The Authentically Authentic
Guide to Communicating
Marketing, Storytelling, Public Relations, Buzzwords, and Other Dark Arts
This article originally published on Inc.com
If you wanted one election outcome last week--but got another--you were reminded that the world is an uncontrollable place.
And that can be a hard thing to internalize.
If you thought you signed up for a good job, for lifetime employment in a factory, only to find that regardless of how good of a job you do executives still outsource you--well, you are again reminded that the world is an uncontrollable place.
And that can be a really hard thing to internalize.
But while most of us can't shape world events, we can exert some level of control over our own lives.
1. Define your worth by what can't be taken away from you. Growing up, my family struggled economically, but they did have their moments, and they always validated those moments with things.
The new Jeep with big tires and a lift kit that my dad always wanted.
The new, bright red car my mom always wanted.
Cool shoes--finally--for my brother and me.
My parents were no different than the rest of us, and I'm glad they got us better shoes. Trust me: Kmart made a poor imitation of a Reebok Pump.
But all of that--the Jeep, the shiny red car, the house, even the shoes we outgrew--was all temporary, and everything but the shoes was taken back by a lender. Each of those losses wounded my parents and left scars that never healed.
Don't define yourself by material goods, no matter how hard you worked for them, and no matter how much you think you deserve them. Anything material can be lost or taken, or simply will decay with time.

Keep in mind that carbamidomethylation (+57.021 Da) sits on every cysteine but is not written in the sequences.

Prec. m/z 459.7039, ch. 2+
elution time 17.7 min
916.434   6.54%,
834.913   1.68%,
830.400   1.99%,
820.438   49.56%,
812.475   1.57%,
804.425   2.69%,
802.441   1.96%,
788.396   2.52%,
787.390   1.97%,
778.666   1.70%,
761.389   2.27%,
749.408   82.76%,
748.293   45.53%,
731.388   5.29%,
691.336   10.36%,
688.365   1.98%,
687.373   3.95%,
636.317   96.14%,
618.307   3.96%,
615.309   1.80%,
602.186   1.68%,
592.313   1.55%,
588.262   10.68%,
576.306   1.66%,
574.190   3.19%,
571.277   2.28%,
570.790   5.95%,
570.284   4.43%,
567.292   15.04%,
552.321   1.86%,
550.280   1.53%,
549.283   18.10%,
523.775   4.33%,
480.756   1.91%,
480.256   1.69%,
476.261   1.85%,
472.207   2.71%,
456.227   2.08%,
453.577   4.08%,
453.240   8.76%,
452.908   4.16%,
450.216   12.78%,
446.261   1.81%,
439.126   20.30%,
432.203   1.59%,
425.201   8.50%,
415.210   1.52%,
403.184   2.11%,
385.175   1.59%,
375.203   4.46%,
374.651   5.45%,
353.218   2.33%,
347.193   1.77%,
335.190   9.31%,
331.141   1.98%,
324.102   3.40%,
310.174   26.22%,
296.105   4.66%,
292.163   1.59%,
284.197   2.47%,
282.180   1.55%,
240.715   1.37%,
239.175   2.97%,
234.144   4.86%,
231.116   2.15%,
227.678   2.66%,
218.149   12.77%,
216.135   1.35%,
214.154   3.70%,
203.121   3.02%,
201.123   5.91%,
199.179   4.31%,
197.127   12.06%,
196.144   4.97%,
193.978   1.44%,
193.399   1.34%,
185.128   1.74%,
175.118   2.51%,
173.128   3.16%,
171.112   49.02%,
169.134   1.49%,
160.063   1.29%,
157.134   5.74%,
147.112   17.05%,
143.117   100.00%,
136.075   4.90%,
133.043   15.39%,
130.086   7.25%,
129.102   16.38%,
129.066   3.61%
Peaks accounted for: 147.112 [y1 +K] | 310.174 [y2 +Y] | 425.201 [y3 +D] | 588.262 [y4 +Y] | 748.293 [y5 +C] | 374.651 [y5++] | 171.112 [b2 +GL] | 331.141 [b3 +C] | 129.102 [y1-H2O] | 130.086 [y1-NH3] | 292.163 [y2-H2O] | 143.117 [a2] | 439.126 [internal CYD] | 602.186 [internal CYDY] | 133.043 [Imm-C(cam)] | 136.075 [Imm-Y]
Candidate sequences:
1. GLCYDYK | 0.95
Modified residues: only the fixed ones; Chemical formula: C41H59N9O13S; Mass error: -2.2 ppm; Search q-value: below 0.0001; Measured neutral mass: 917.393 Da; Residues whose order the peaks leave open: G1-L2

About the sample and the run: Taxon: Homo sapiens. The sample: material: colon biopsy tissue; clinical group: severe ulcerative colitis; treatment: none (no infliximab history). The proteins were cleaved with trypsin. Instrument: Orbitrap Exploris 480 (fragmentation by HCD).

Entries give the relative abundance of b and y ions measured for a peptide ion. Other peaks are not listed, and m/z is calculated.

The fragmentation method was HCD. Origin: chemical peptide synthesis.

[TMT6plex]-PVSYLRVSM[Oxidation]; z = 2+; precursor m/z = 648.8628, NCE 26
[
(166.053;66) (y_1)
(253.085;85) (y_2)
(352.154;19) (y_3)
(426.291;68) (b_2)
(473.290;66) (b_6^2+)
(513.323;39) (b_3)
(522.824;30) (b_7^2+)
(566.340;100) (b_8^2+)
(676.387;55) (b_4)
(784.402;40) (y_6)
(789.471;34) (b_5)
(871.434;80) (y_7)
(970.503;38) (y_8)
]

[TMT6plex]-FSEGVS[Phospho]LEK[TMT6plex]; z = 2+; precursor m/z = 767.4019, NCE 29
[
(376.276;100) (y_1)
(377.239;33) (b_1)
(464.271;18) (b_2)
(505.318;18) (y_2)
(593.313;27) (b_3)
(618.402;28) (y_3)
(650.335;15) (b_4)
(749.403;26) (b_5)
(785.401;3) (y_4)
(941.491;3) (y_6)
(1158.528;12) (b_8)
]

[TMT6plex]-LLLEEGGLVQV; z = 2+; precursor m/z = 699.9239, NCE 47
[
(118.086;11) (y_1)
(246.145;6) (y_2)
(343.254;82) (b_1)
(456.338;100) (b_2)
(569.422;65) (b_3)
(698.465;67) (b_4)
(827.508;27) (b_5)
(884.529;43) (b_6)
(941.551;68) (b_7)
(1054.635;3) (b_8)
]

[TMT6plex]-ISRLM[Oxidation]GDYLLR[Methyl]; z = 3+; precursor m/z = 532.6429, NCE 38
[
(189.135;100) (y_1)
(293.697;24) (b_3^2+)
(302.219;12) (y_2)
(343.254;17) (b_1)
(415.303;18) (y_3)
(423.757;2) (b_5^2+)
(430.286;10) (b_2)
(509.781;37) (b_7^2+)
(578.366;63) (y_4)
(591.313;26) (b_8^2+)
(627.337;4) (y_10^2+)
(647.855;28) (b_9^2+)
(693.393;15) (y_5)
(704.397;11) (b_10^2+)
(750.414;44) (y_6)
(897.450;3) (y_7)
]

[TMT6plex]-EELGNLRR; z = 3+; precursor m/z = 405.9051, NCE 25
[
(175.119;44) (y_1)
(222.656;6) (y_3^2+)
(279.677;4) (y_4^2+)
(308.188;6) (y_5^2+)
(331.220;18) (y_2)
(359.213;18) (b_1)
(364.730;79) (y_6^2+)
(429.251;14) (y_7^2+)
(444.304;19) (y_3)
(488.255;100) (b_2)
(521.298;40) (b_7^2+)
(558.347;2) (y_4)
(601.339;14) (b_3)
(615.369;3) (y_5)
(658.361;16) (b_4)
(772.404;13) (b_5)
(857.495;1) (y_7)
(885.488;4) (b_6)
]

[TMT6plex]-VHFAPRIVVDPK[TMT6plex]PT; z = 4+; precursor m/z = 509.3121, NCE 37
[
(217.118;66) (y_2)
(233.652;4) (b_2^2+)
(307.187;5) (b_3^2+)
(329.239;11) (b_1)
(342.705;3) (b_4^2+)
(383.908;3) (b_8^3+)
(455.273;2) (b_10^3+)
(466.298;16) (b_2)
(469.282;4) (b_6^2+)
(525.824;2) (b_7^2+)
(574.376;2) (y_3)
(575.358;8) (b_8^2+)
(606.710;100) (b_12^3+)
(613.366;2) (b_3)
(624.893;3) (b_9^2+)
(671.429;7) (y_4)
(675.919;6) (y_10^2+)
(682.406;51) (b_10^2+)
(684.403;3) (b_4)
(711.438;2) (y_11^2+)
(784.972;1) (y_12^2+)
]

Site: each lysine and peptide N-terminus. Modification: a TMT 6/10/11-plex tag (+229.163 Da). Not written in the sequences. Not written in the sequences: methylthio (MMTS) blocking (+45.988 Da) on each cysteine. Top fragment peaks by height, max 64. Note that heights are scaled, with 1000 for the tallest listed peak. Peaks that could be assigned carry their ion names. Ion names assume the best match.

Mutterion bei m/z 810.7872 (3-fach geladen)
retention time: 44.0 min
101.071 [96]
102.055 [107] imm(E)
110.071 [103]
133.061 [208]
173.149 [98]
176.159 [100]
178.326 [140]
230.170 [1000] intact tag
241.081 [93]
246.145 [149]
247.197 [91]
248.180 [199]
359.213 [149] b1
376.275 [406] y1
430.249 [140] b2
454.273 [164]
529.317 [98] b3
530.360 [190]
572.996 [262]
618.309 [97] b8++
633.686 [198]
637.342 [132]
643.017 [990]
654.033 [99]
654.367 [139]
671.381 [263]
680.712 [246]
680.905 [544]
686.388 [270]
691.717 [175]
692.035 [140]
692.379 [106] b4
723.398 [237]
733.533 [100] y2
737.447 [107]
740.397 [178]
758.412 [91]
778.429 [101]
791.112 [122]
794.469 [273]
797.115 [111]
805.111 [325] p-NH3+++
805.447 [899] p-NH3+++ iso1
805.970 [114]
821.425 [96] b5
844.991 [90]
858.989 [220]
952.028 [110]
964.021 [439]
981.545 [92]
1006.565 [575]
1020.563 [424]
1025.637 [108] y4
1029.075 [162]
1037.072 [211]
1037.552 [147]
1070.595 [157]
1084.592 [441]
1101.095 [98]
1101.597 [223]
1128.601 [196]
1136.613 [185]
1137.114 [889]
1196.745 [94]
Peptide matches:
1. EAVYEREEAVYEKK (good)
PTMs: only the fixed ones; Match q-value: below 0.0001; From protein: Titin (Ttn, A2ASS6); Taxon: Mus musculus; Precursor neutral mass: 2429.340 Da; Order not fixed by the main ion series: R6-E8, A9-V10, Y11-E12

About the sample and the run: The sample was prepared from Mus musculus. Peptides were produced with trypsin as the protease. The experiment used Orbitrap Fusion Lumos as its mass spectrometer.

Instead, define your worth by the things no one can take away from you.
Like what's in your heart.
And what's in your brain.
Compassion and knowledge can never be taken from you, and having something that can't be taken from you is the definition of control.
2. Take as much of your own destiny into your own hands as possible. Every time I read one of those "Global Economy Faces Impending Meltdown" articles, I have two immediate thoughts.
First thought: "Oh no, this was a horrible time to start a business!"
Second thought: "I would rather die in a fire that I lit than die in one someone else lit for me."
In other--less melodramatic--words, as an entrepreneur I feel like I have a hand in shaping my own destiny, even when things look bad. I can create a new strategy, develop a new product or service, or try something different.
It may not work out, but at least I'm not a bystander to my own success or failure.
And that's the best part of being an entrepreneur: having some control of your own destiny.
3. Remember that while the past is set in stone, the future has yet to take shape. You can't exert any control over something that's unchangeable, and the only thing that's completely unchangeable is the past.
It's already happened.
But you can learn from the past and use it to shape your future.
If four years from now you want to be a business owner or a doctor, or spend your days lying on the beach in California smoking legalized recreational marijuana, that's up to you.
It's up to you to find an entrepreneur who will mentor you.
It's up to you to figure out what it takes to become a doctor.
It's up to you to figure out how you can spend your days on the beach and still afford California real estate and legal weed.
All of those might be difficult--especially the third one--but if you want something for yourself, you can figure out how to make it happen.
And that's the ultimate form of control.